Clube Nautica Silves is located just below the levada and, though it was barely lunchtime there was already quite a bit of a buzz about the place. How to describe it? Well, shack does kind of sum it up. There’s a lot of wood, a lot of blue paint and a fair amount of crazy signage. There’s a real sense of relaxed fun about the place … Harri said it looked how he’d imagine a Caribbean beach bar to look except there was no glittering turquoise ocean to gaze out upon, just the Arade River at low tide and views of Silves and its Moorish castle a little way upriver.
Ivan cooks much of the food outside on a barbecue; however, our waitress suggested we might prefer to eat under cover to avoid the heat of the sun (most of the tables are under a large canopy).
We chose beer rather than wine and, by the time the main course, we’d nibbled our way through olives, bread and sardine pâté and were definitely ready for a second. I opted for bacalhau de bras, Harri chose robalo (seabass) and Jörg decided on black pork. All meals were delicious and we managed to clear our plates.
Clube Nautica Silves was closed when we walked past on Christmas Eve so we didn’t realise there is a swimming pool adjacent to the decked area. There is a small charge, although this might only apply to those who aren’t eating there.
Eventually it was time to leave this idyllic spot where white storks fly past with incredible frequency. We paid our bill and, once I’d asked Ivan to agree to do an interview for Tomorrow magazine, we reluctantly left to join a dirt track past the (closed) caravan site.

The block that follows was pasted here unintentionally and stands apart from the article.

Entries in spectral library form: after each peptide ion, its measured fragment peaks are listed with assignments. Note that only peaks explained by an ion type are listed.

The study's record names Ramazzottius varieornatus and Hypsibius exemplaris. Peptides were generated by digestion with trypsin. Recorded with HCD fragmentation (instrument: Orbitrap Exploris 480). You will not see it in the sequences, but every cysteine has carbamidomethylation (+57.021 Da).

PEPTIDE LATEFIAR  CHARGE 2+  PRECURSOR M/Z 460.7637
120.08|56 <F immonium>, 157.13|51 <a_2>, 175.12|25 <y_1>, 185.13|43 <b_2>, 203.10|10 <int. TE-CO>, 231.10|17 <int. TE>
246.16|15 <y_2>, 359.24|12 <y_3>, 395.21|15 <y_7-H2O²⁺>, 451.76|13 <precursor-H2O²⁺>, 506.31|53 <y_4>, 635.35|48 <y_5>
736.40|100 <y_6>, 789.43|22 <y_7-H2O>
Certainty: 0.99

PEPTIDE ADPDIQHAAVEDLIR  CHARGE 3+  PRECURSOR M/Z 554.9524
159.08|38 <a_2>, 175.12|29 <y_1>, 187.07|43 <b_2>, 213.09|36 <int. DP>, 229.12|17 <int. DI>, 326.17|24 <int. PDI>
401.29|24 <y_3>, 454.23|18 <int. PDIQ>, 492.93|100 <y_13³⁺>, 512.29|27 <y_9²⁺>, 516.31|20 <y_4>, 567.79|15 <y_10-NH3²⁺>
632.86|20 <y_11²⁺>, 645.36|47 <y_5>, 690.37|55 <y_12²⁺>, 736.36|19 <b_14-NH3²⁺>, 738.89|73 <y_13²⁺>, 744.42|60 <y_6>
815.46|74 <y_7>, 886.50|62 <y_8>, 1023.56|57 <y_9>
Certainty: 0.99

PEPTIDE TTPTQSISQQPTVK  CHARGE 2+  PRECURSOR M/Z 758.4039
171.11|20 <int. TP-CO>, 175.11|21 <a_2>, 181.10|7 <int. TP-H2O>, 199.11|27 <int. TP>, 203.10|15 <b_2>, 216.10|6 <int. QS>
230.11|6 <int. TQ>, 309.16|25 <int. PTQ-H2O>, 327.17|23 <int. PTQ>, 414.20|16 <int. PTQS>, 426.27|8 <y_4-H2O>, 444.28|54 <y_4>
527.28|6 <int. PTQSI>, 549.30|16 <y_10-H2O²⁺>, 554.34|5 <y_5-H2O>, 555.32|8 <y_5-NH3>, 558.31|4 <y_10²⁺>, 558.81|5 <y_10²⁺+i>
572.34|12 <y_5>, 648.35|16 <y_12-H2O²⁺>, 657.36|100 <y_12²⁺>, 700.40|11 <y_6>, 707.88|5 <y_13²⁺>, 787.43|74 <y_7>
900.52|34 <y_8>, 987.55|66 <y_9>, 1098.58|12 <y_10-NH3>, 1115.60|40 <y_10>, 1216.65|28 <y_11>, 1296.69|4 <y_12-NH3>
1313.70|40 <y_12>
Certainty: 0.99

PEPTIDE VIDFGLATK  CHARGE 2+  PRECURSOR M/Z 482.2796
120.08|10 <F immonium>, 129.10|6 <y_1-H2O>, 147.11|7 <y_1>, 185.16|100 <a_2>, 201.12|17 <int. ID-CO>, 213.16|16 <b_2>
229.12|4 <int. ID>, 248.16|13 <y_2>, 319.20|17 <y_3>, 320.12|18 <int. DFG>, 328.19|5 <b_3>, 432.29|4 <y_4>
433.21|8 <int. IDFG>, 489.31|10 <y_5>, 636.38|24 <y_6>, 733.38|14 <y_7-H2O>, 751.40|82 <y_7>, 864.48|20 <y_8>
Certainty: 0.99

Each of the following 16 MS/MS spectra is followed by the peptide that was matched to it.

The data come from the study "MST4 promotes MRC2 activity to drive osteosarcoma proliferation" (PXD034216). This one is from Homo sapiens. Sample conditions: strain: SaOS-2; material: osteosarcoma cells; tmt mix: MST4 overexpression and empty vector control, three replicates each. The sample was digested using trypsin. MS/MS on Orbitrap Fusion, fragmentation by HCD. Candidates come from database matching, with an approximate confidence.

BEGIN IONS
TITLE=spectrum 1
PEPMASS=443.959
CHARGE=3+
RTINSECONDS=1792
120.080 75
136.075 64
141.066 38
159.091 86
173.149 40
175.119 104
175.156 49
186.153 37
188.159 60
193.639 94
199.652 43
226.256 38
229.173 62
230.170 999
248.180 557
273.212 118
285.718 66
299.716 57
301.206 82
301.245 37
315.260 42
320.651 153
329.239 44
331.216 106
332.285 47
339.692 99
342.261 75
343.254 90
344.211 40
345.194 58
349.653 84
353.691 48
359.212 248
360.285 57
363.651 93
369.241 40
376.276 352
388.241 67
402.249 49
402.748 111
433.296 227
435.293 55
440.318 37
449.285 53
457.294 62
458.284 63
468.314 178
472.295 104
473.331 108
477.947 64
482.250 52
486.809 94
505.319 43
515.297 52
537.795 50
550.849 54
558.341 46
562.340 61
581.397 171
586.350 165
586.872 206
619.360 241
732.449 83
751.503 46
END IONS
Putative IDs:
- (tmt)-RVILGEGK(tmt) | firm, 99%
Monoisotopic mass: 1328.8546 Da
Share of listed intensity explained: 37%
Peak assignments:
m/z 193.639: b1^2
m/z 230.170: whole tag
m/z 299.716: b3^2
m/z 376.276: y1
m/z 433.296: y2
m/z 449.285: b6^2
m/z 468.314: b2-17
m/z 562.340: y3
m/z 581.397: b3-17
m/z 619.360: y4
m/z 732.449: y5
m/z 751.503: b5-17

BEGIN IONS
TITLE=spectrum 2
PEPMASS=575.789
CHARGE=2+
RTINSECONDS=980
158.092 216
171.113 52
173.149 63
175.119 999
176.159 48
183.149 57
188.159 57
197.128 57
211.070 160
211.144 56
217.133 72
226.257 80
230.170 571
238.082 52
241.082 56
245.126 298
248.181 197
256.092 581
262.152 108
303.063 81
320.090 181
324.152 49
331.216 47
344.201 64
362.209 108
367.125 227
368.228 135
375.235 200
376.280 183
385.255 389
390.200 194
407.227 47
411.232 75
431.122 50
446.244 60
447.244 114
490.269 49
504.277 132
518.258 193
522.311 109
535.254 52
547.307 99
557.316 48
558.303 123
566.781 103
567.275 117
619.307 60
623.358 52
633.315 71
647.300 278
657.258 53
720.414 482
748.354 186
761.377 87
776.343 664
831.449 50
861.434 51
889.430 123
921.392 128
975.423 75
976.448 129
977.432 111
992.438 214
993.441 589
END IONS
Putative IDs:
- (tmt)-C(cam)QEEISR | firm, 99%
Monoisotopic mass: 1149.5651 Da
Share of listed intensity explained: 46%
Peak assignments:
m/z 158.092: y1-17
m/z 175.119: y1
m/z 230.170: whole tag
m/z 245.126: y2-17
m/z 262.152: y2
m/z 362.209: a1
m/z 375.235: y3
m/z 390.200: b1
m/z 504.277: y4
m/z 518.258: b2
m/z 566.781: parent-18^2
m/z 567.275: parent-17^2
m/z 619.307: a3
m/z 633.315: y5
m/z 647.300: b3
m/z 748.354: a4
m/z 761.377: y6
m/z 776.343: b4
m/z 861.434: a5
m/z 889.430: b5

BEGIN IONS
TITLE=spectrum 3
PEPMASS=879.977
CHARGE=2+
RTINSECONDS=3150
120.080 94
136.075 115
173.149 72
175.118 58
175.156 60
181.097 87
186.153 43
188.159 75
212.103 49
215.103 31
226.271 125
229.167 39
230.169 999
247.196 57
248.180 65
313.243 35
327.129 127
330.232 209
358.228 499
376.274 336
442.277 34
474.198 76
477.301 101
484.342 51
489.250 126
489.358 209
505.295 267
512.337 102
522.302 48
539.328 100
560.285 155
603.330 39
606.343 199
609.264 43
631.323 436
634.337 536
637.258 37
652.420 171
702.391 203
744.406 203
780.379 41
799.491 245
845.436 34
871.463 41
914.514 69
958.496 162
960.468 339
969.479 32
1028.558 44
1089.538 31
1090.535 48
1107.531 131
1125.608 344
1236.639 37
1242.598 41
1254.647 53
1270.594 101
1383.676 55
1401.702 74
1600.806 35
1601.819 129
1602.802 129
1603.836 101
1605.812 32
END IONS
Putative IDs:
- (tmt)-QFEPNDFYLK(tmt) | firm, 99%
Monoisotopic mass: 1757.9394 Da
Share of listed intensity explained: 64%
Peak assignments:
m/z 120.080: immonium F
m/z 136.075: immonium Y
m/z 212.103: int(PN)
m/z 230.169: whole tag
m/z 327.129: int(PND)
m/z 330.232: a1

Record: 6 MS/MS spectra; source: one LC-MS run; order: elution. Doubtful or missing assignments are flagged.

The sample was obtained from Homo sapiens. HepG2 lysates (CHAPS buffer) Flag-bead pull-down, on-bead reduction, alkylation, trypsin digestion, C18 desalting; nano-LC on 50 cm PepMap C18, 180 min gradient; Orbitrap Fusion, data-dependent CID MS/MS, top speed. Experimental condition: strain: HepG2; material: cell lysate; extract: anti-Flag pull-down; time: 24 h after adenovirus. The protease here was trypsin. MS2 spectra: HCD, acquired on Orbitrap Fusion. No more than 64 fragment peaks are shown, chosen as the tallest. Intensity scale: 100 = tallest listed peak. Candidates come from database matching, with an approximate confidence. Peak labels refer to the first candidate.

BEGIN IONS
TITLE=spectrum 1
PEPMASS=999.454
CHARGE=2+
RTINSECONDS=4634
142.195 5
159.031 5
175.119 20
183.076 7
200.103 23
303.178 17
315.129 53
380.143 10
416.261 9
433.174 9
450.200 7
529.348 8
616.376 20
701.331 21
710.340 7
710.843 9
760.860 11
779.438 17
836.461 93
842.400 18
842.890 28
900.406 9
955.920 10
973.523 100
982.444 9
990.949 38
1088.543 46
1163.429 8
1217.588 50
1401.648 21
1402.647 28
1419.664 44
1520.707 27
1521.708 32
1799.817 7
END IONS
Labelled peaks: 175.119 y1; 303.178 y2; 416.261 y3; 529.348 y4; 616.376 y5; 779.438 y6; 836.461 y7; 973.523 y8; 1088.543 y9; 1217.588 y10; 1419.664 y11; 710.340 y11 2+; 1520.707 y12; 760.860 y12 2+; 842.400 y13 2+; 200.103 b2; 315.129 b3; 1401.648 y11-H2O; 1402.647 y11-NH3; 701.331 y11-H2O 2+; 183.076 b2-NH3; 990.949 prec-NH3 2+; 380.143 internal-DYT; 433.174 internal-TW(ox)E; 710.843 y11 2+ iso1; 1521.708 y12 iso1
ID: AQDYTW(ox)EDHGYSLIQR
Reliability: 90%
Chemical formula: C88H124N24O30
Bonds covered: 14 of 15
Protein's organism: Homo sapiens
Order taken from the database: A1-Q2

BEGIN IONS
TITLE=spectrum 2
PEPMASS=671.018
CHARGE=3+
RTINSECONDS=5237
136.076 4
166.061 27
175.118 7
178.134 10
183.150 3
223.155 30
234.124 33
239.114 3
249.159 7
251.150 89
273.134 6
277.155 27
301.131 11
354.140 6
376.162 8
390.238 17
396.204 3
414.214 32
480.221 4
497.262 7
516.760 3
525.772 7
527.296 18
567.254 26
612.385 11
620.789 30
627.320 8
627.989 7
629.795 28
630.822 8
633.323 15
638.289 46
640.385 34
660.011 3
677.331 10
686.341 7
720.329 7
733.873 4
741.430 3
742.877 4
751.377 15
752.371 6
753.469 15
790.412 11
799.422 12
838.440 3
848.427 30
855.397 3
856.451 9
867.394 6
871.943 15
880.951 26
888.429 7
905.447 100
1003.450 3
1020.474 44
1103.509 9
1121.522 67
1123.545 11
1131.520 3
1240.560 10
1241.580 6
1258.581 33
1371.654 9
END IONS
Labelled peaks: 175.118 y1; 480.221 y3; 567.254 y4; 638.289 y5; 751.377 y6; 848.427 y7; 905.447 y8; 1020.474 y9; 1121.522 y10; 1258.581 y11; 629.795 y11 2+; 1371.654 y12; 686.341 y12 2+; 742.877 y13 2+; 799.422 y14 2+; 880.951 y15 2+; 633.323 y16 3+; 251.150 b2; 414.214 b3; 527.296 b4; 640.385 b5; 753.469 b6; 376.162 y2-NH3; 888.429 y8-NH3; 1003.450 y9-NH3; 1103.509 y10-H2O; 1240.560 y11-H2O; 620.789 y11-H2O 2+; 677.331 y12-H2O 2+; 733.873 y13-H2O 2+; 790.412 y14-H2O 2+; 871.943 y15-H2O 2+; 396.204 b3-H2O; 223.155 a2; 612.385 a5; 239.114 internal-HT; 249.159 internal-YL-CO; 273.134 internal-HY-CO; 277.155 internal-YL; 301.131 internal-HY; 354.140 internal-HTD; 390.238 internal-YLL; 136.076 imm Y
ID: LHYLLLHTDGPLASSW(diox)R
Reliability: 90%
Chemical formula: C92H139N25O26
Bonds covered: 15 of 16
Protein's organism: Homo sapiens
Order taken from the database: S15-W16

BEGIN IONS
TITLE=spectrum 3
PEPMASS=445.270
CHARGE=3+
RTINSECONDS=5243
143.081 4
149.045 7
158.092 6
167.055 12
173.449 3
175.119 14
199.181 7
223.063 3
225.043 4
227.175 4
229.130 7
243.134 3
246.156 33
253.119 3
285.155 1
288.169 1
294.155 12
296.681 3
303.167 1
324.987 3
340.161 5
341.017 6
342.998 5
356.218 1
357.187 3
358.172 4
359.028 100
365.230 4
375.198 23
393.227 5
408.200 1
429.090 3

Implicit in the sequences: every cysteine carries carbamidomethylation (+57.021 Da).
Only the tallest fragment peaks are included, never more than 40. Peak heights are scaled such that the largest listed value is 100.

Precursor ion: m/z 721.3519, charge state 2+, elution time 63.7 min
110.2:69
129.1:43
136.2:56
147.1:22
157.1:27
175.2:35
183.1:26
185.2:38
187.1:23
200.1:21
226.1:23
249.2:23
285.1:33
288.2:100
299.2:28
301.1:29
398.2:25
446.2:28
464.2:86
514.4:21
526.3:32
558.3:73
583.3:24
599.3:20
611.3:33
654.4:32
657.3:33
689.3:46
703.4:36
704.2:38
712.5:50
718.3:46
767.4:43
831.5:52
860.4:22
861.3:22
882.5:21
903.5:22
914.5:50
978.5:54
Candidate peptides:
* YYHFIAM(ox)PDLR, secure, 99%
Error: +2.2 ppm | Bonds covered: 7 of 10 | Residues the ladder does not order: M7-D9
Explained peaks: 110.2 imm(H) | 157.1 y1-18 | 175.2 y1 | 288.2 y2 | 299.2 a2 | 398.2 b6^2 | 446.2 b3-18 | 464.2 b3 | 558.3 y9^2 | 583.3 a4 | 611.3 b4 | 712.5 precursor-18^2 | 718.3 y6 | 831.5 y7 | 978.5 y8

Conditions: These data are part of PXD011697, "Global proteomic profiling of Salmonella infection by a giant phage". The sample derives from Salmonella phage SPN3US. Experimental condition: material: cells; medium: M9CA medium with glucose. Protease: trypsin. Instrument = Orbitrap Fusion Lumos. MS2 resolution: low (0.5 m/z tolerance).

This was the only climb of the entire 8km walk. I’m a lot fitter than I was in December, but it was now 2.30pm and extremely hot (around 30 degrees). Harri and I used to tackle the steepest of Madeiran hills by singing ‘walk like a Madeiran’ to the tune of Walk Like an Egyptian and adapting the style of the locals, i.e. widen your legs and take things very, very slowly.
The water in our bottles was tepid and vile, but when you’re thirsty you have no option but to reach for it (or do an about-turn and grab some more ice-cold beers!).
The views, of course, made the climbing worthwhile and soon we were looking downriver towards Portimão. We joined the levada for the final stretch of walking. By now, we were all so hot and sweaty, it wouldn’t have taken much persuasion for us to leap into the water. Except there were suddenly snakes swimming in the levada alongside us … harmless water snakes, I’m sure, but seeing them rather dampened our enthusiasm for a dip.
When you’ve spent most of your life walking in cold and damp Wales, the notion it could ever be too hot and sunny for hiking seems inconceivable. An eight-kilometre walk is thr equivalent of a few laps around Tredegar House lake (not even two whole parkruns), or a stroll from Rhiwderin to the city centre. Not really a hike, just a stroll. Yet when the mercury is hitting 30 degrees, every kilometre takes on a new dimension. And today, levada walking in Silves and an eight-kilometre walk was ample.